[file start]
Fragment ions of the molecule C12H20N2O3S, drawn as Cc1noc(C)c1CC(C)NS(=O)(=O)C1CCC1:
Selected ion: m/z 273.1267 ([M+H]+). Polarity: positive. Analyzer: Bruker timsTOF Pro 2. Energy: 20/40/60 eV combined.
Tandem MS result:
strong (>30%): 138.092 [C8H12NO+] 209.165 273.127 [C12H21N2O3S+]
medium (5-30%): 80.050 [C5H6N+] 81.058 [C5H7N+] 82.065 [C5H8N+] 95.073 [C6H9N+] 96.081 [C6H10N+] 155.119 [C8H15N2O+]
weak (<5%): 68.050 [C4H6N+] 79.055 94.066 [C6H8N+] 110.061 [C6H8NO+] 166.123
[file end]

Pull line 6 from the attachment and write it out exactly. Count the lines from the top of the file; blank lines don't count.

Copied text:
weak (<5%): 68.050 [C4H6N+] 79.055 94.066 [C6H8N+] 110.061 [C6H8NO+] 166.123